In the mid-Nineteenth Century, it was felt that the interior decoration of St Paul's Cathedral was too plain. Even Queen Victoria herself remarked that the building was "dark, dingy and undevotional". Indeed, it was argued that Sir Christopher Wren (the architect) had been unable to finish his actual intentions for the interior of St Paul's and that, according to an account from his son, he had favoured the use of mosaic to decorate inside the dome.

A committee set to work in finding suitable artists and designers to brighten up the cathedral interior. By the end of the Nineteenth Century, William Blake Richmond had been identified as the artist whom the cathedral decoration committee wished to commission to design mosaics for the Quire (where the choir sits in the chancel of the church). In his design, the ceilings of the Quire aisles, as well as the walls and ceilings of the Quire itself, were to be encrusted with millions of tesserae made of glass and gold leaf.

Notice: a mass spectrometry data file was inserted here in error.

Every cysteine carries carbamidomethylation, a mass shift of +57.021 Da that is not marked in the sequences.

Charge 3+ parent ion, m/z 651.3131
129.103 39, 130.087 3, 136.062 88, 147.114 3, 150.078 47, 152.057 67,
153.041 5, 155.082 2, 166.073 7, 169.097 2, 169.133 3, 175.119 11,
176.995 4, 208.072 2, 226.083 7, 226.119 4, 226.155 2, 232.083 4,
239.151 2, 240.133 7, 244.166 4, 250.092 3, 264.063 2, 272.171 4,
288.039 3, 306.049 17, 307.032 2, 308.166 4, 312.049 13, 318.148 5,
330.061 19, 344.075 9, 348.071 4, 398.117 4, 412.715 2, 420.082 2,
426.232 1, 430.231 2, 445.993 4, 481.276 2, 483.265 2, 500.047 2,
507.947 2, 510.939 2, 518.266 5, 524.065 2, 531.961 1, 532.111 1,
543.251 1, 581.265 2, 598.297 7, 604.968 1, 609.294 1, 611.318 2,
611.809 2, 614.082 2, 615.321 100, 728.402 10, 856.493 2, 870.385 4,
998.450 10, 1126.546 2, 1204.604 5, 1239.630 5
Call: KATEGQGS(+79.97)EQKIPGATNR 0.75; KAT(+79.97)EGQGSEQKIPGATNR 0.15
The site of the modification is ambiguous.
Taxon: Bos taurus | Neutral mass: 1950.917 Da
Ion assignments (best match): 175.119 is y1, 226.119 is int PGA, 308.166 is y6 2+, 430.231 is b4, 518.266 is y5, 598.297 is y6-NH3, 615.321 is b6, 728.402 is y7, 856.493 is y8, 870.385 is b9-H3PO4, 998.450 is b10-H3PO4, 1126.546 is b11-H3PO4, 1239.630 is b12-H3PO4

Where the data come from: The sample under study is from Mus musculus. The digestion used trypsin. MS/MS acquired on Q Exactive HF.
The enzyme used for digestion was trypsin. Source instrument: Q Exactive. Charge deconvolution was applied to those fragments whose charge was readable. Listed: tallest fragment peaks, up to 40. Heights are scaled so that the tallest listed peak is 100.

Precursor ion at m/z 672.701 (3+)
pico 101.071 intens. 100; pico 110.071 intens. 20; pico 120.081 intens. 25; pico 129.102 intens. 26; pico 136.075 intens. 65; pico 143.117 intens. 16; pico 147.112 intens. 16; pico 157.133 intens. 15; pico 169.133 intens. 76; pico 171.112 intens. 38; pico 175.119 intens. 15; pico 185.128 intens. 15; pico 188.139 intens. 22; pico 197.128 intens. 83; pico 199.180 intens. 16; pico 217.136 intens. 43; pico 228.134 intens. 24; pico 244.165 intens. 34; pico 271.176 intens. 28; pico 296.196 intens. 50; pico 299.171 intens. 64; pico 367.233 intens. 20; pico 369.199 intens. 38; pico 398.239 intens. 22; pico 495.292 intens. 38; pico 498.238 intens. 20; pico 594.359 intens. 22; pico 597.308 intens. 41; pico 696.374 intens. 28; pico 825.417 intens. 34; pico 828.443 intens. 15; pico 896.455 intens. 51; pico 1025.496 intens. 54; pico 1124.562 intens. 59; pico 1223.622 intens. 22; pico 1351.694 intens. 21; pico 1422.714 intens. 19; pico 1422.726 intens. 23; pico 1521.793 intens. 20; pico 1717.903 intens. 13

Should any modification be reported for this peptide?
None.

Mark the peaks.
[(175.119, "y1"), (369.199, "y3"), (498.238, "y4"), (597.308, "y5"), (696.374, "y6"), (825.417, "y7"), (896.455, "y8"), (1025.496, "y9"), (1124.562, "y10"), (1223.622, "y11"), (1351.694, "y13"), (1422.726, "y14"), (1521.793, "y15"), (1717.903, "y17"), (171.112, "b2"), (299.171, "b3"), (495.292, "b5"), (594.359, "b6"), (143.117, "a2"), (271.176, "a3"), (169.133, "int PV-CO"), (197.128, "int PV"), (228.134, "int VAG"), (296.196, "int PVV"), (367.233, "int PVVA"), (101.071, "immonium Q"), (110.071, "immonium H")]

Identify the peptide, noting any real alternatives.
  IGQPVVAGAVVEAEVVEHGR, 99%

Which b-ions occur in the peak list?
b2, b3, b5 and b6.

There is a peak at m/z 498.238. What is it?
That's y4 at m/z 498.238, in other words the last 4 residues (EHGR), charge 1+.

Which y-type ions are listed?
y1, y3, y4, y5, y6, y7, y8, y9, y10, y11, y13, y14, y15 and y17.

The imagery he proposed drew on classical cultures as well as traditional Christian iconography. The ceiling of the cathedral Quire that we see here provides an extraordinary vision of The Creation. From east to west (left to right here), the saucer domes show: The Creation of the Birds, The Creation of the Fishes and The Creation of the Beasts. Each of the creatures can be identified as a particular species, including a peacock, an eel and even a cat!

Richmond was most proud of The Creation of the Fishes in the central saucer dome. He uses mosaic work to masterful effect creating a turbulent, frothing sea populated with lithe and fearsome fishes.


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